Ken Griffey Jr. is in his 20th season.
(AP Photo/Tom Gannam)
LOS ANGELES – Ken Griffey Jr., the 38-year-old man sitting on the equipment trunk in the corner of the clubhouse this evening, will hit his 600th career home run one of these days, more than all but five players, three of whom are beyond reproach.
Yet, there is no buzz.
Griffey, still The Kid at heart if not in legs, is going to swing long and true and elegantly. The ball will jump and fall indelicately into history, arriving alongside those struck by men we know, or know of.
Yet, he will have played his entire career in an era whose story was written by George Mitchell, and co-authored by Henry Waxman.
"I can only speak for this," Cincinnati Reds teammate Adam Dunn says. "This is not a guy who is in any of those documents, who has been accused of taking steroids, a guy who everyone knows has taken something. What he's about to do should be celebrated."
Yet, the panels in center field at Great American Ball Park will turn to 6-0-0 and the ovation might carry no further than the banks of the Ohio River. The appreciation for a career well spent will course the veins of the game but probably not reach the national consciousness, sodden as it is with suspicion.
"Oh well," Griffey said. "I don't even worry about it. Go out there and win a game, go out there and hit a home run, don't hit a home run. Maybe it'll change. Maybe it won't."
We have seen Barry Bonds reach 600, 700, then Babe Ruth and Hank Aaron. Last summer, Sammy Sosa passed 600 and Alex Rodriguez, Frank Thomas and Jim Thome arrived at 500. Manny Ramirez and Gary Sheffield are nearing 500, while Chipper Jones approaches 400. We sigh over what we once lauded, Mark McGwire at 65 and 70 in a season, Bonds beyond even that.
First, there is the volume of players reaching grounds where only legends lie.
"Six hundred," Reds manager Dusty Baker says, "now appears to be what 500 used to be."
Then, in some cases, there is the matter of how many of those hundreds are bullet-proof. Based on the lukewarm response to Griffey nearing a place that for decades held only Aaron, Ruth and Willie Mays, even the presumed innocent – such as Griffey – will not be entirely spared the apathy of a confused, wary or disgusted public.
Reds officials report that Griffey's approach on 600 has drawn less-than-expected attention even in Cincinnati, despite various promotions. Granted, Griffey went a month – and more than 100 plate appearances – without a home run, leaving him at 597. (Griffey hit No. 598 Thursday against the Padres.) And, also granted, Griffey hates to talk about it. ("I'm not a hype person," he says. "So, it's kind of tough to hype a guy who doesn't want to be hyped.") But, on April 24, the day after Griffey drew within three of 600, the paid attendance for a game against the Houston Astros was about 17,000. A week ago, a three-game series against the unsexy but first-place Florida Marlins averaged about 14,000 fans.
Rodriguez undoubtedly will be the more celebrated story when he nears 600 in two or three years, because of the city in which he plays, the pinstripes he wears and the assumption that 600 will lead to 700 and eventually to Bonds. Conversely, Griffey does not have a guaranteed contract past this season (the Reds hold a $16.5-million option for 2009) and is an injury risk. He missed significant time in six of his past seven seasons.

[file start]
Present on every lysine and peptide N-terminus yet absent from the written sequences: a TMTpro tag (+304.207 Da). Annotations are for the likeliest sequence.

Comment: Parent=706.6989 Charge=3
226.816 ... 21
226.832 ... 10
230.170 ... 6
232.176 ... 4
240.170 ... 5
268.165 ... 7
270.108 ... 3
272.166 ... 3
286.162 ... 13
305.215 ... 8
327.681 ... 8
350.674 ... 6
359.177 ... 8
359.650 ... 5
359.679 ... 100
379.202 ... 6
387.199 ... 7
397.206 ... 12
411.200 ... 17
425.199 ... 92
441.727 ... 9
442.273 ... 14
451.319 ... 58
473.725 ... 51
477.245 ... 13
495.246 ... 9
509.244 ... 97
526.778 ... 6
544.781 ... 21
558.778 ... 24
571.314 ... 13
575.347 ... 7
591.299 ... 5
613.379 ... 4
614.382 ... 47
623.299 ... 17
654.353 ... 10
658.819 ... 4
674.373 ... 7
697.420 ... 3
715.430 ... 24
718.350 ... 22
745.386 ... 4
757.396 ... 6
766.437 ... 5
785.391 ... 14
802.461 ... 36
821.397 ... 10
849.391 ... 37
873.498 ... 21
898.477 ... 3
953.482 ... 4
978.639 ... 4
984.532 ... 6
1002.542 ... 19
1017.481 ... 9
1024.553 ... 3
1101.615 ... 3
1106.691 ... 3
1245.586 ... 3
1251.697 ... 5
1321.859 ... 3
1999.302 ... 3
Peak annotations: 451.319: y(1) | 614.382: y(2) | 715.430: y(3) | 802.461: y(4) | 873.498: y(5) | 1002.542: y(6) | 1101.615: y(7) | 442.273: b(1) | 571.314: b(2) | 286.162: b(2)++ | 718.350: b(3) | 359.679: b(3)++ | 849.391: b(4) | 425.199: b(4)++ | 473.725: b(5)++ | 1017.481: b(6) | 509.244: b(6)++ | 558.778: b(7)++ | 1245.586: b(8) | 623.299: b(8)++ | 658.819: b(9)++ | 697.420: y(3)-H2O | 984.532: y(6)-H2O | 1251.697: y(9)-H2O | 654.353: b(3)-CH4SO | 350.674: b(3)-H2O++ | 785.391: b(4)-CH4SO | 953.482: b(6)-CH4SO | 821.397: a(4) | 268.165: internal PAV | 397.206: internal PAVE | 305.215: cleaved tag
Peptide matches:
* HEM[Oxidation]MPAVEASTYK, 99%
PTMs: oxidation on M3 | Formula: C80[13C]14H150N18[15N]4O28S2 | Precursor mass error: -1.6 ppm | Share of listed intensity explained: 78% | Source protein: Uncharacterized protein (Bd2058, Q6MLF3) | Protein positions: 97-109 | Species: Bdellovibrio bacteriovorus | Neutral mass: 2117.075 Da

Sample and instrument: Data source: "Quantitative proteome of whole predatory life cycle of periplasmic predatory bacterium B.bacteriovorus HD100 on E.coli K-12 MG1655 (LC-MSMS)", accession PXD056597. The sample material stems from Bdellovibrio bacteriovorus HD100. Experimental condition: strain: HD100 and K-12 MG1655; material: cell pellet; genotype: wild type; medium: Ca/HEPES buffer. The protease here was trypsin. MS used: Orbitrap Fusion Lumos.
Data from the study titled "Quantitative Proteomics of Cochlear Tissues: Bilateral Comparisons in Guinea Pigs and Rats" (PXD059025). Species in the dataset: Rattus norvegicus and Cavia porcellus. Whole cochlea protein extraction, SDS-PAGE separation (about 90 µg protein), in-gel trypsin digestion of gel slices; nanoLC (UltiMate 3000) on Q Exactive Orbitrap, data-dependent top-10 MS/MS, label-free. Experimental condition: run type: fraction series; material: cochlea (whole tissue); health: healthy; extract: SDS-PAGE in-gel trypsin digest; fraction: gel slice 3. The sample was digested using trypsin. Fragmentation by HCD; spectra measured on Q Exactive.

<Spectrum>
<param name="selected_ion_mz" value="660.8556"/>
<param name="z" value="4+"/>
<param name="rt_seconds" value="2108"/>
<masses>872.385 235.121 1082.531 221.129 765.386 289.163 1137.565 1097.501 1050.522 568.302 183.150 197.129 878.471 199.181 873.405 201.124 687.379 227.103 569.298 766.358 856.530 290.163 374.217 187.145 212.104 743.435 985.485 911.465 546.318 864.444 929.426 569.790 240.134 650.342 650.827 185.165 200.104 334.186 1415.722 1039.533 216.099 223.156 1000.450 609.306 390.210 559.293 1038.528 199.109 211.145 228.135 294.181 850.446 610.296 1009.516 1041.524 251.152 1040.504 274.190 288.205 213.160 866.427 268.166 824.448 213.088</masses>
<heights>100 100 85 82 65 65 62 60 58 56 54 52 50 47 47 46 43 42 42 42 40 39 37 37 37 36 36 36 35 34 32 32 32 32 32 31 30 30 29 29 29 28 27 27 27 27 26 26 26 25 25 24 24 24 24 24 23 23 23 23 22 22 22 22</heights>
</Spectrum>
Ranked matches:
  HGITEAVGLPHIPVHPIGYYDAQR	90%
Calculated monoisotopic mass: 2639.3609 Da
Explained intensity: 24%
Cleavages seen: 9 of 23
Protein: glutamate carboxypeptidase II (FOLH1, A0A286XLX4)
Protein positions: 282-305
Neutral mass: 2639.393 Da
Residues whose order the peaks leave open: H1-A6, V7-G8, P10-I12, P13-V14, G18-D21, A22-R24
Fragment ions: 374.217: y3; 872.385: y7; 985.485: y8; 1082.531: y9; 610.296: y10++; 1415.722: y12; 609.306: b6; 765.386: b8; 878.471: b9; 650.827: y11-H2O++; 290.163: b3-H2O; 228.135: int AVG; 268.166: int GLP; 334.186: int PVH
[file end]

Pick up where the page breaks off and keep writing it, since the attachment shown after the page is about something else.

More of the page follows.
It is likely, then, that one of the three or four great players of his generation is bearing down on his final round-figure milestone to the sound of one city clapping. Mildly.
Griffey shakes his head, refusing to address the response to him, his career, this number.
"I'm not the guy who has to talk about it," he says. "I just want to help this team win. If that's getting a guy over instead of hitting a home run, that's fine, too. I've done pretty much everything as a professional athlete except one thing – win a World Series."
Rangers officials said there wasn't much to the Sosa run at 600 either, but Sosa has had to defend himself against accusations he took steroids. And Baker, who last season was an ESPN baseball analyst, even remembered that differently.
"I don't know why it's different from last year or why it's different for Junior," he says. "I really don't know why. Everybody likes Junior. They like and respect him."
Stadiums of fans remain emotionally connected to the home run, the moment of impact, its immediate influence on a game, the glory of 420 feet of bang and flight. They like the home run. But, perhaps, they have cooled on the notion of the amassment of home runs, no matter who holds the bat. We still appreciate the singular drama, but have turned on the gluttonous bulk, the process of sorting the real from the enhanced. That's good, too, because at the current rate there will be almost 600 fewer home runs hit this season – the summer after Mitchell – than last season. Less sorting that way. But, also, less room in our baseball souls for Griffey, for what he's done, presumably above all of that.
"That's a good question," Dunn says. "I've been wondering the same thing. It's a huge deal and it's almost swept under the rug. I mean, 600. Six hundred! It's unbelievable. This is so disappointing. He's a great guy, first and foremost. What he's done for the game of baseball, it's sad. It's a shame. And it's sad."
This is the damage inflicted by the era. The numbers add up, but don't make sense. That is the broad harm done, perhaps irreparably. In person, however, the harm is held in a bemused grin, a what-am-I-supposed-to-say shrug, an uncomfortable shift from his seat on top of an equipment trunk.
"I can't worry about that," he says again. "I just can't."